Cabo Froward (Cape Froward) is the southernmost point in the American mainland.
The cape is accessible by boat, or by a challenging trek of four days — or more — round trip, the details of which are explained below. On the hill above the cape is a large cross, Cruz de los Mares, marking the end of the American continent.
The trek is exteremely challenging, with rocky beaches and river crossings which must be timed with low tides. The trek covers remote territory where help could be days away, especially considering waiting for low tides to cross the rivers (one of which is still waist deep). For this reason it is not advisable to go alone. Ships occasionally pass in the distance, so with proper signalling equipment it may be possible to signal help from ships (which cannot help you themselves but can call for help) in case of an emergency.
The path is not well marked, but if you get lost you can always follow the coast (when possible—and paralleling the coast inland otherwise) to find your way back.
It is critically important that you look up the tide tables at shoa.cl [formerly dead link] (go to Servicios -> Mareas, then get the tide tables for Punta Arenas for the dates you will be trekking). The tide tables for Punta Arenas should be close enough.
Seagulls and the occasional seal or dolphin may be seen.
This is the end of the world, folks. Expect cool temps, rain, and the straight of Magellan´s infamous winds even in midsummer.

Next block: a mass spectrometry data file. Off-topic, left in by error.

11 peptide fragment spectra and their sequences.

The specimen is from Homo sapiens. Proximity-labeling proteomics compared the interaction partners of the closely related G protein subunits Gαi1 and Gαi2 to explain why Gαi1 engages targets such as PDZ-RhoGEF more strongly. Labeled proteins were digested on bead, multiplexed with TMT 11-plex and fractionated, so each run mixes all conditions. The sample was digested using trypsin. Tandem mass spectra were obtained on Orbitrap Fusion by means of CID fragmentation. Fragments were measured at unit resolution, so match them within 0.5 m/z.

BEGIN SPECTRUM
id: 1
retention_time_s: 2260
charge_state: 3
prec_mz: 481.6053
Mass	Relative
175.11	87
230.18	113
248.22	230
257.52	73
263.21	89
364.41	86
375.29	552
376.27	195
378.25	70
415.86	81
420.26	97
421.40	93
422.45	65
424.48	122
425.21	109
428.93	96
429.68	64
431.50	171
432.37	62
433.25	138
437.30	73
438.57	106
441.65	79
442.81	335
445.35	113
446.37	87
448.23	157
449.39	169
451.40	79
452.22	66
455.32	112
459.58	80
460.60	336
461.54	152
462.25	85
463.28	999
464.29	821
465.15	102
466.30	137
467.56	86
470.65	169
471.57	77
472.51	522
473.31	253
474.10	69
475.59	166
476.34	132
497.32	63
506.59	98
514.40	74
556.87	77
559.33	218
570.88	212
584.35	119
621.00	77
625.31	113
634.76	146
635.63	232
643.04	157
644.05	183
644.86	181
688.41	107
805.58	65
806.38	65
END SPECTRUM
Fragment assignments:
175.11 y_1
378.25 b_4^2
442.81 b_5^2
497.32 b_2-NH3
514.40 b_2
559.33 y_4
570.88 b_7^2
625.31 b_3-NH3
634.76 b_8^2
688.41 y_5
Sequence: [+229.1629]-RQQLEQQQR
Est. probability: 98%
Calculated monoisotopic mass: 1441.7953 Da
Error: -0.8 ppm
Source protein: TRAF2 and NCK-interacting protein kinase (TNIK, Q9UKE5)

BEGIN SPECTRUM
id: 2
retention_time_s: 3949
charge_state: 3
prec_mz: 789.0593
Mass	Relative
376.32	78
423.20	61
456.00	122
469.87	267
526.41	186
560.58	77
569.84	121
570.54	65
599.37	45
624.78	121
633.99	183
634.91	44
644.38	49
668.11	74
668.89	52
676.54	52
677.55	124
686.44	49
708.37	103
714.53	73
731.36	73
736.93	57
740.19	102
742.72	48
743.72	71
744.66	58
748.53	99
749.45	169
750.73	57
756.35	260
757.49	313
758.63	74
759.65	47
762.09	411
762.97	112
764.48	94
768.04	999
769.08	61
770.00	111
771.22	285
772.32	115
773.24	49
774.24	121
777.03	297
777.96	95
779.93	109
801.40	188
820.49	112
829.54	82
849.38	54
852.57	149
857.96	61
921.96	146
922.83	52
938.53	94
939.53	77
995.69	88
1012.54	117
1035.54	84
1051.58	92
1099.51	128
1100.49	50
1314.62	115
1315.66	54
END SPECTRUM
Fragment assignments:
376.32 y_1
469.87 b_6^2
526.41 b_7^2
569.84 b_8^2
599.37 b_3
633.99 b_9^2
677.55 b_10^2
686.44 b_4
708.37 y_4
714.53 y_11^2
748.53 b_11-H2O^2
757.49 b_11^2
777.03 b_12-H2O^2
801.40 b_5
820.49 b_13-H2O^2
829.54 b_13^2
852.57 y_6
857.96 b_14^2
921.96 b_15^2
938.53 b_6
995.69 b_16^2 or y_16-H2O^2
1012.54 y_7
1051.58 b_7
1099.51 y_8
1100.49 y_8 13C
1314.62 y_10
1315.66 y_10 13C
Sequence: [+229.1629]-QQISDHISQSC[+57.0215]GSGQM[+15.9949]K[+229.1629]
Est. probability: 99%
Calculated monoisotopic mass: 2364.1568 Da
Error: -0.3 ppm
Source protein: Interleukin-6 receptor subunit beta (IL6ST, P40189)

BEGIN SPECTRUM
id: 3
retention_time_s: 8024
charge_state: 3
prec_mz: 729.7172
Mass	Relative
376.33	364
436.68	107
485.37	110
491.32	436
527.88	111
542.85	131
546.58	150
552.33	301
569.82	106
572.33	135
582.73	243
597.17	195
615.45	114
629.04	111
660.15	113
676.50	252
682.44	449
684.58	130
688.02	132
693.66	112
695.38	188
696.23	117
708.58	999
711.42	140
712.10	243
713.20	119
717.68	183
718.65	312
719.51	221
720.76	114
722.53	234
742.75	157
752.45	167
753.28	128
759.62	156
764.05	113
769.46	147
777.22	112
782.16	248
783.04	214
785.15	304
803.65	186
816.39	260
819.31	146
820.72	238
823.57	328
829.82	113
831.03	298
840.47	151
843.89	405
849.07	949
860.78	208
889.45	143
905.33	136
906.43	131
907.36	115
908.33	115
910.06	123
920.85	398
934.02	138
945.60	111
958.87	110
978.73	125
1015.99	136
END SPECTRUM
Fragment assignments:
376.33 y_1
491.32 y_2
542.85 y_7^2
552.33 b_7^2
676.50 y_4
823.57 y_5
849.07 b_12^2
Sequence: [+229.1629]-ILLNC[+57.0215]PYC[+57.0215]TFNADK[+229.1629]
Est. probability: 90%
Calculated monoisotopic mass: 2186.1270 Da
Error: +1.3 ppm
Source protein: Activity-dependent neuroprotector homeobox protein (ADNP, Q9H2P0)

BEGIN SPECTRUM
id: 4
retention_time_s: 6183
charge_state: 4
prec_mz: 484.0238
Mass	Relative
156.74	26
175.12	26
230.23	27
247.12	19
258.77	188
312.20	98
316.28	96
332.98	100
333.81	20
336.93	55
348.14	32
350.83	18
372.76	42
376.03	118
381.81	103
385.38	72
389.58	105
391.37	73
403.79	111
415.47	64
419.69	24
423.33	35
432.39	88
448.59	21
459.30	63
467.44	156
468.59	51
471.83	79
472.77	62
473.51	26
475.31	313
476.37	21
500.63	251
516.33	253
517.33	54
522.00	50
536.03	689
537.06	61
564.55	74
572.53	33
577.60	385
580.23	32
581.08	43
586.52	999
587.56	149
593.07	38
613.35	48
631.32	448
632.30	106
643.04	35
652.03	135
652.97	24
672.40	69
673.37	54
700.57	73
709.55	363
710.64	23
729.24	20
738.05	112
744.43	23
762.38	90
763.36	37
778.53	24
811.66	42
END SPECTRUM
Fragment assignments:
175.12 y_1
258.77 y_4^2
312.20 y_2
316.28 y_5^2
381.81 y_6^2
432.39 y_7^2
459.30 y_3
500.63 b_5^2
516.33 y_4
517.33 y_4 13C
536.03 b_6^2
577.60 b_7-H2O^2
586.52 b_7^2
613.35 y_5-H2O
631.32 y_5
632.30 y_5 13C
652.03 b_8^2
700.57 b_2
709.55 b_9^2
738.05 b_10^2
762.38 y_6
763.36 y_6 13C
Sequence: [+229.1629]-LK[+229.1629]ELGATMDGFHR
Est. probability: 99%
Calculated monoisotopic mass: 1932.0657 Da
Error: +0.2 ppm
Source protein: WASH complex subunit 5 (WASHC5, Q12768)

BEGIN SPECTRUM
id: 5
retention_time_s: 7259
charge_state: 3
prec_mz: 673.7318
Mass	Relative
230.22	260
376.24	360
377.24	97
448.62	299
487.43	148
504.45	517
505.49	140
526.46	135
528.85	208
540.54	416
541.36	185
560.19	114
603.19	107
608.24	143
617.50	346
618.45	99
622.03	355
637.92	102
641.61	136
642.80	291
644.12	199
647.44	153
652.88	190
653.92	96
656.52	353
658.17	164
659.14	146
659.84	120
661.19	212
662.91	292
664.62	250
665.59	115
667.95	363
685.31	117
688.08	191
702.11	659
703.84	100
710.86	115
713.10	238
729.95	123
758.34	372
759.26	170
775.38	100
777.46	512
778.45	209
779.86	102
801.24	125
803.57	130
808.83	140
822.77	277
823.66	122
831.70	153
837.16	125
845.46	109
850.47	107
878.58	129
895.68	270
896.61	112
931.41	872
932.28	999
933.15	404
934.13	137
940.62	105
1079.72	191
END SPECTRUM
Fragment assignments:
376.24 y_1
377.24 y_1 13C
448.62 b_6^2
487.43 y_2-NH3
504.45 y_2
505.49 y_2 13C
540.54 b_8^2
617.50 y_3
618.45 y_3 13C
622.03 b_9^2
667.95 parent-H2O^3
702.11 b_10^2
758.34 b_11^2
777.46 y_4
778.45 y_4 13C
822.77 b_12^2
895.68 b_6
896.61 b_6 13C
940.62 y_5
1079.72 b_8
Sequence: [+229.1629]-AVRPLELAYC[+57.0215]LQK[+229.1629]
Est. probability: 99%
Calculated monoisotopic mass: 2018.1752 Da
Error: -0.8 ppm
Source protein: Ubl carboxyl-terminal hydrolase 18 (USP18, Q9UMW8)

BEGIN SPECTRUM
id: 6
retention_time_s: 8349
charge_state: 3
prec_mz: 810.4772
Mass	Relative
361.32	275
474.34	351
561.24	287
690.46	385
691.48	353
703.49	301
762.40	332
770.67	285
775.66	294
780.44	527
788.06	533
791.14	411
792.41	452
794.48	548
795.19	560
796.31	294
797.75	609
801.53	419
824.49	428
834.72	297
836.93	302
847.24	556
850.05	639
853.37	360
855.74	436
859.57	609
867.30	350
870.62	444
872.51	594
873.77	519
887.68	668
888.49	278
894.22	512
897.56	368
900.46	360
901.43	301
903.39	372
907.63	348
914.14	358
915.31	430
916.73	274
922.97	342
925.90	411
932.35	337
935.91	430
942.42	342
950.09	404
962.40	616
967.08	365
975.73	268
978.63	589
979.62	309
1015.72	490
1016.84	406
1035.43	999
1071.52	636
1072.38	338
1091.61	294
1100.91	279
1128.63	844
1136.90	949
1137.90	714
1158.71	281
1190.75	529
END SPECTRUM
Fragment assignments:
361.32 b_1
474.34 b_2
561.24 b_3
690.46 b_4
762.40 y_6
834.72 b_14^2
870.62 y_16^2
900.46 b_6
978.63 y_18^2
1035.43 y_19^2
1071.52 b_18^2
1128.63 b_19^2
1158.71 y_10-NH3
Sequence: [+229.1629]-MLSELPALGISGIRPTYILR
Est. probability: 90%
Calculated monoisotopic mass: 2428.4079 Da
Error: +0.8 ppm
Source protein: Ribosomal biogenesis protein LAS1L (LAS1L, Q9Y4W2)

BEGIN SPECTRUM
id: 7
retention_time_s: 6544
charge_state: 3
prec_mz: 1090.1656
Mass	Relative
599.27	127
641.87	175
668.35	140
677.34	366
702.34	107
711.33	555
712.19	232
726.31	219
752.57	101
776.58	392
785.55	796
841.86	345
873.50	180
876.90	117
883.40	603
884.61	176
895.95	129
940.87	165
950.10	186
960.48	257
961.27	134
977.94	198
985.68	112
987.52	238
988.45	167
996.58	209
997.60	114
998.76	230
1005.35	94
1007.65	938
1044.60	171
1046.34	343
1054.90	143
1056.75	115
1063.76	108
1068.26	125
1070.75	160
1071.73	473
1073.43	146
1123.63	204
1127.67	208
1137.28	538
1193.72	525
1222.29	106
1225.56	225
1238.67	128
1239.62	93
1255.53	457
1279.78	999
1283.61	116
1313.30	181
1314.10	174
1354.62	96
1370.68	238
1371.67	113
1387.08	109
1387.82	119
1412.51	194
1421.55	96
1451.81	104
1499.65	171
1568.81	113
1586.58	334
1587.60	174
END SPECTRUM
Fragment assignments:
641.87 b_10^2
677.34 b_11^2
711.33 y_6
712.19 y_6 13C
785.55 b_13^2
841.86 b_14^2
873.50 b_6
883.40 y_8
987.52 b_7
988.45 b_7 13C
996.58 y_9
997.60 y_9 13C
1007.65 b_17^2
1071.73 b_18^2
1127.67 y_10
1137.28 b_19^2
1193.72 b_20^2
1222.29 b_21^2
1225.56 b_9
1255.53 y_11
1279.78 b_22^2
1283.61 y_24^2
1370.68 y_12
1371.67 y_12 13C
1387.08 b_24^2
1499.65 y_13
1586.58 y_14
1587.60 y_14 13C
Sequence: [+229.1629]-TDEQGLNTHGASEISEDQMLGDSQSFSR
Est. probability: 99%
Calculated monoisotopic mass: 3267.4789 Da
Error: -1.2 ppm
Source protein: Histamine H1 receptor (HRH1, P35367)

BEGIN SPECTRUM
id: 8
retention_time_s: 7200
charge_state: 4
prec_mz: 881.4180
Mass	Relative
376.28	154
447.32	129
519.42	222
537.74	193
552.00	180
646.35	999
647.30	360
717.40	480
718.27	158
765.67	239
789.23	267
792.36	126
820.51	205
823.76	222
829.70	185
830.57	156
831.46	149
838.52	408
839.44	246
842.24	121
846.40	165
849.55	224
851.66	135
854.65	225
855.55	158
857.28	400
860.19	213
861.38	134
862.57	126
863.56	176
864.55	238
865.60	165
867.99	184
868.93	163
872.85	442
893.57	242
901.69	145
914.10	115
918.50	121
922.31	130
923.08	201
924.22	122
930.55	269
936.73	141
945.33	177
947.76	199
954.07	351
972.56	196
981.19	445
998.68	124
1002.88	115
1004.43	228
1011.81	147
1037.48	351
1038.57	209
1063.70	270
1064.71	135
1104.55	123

The trek begins at Rio San Pedro, near Fuerte Bulnes, the end of the road. You can get a transfer from Punta Arenas (for instance, the tourist office next to Sernatur), hitchhike or you can go by bus to San Juan – departures from Punta Arenas M W F Sa 07:30 and 18:00 (as of April 2011). These microbuses leave from a small station across the river from the company Fernandez.
The path is sometimes marked with orange or blue tape or markers. These usually mark the path but also mark the Refugio or a couple camping zones.
What follows is a description of each stretch with a time estimate. Times in bold indicate it is slower going at high tide (for instance, you might have to climb more on rocks at high tide). Times in bold italics indicate that the stretch is extremely slow or impassible at high tide.
his description is not exact and there are more parts through the forest – those are always easier to take than stick to the beach. Therefore watch carefully for the marks which indicate the path into the forest.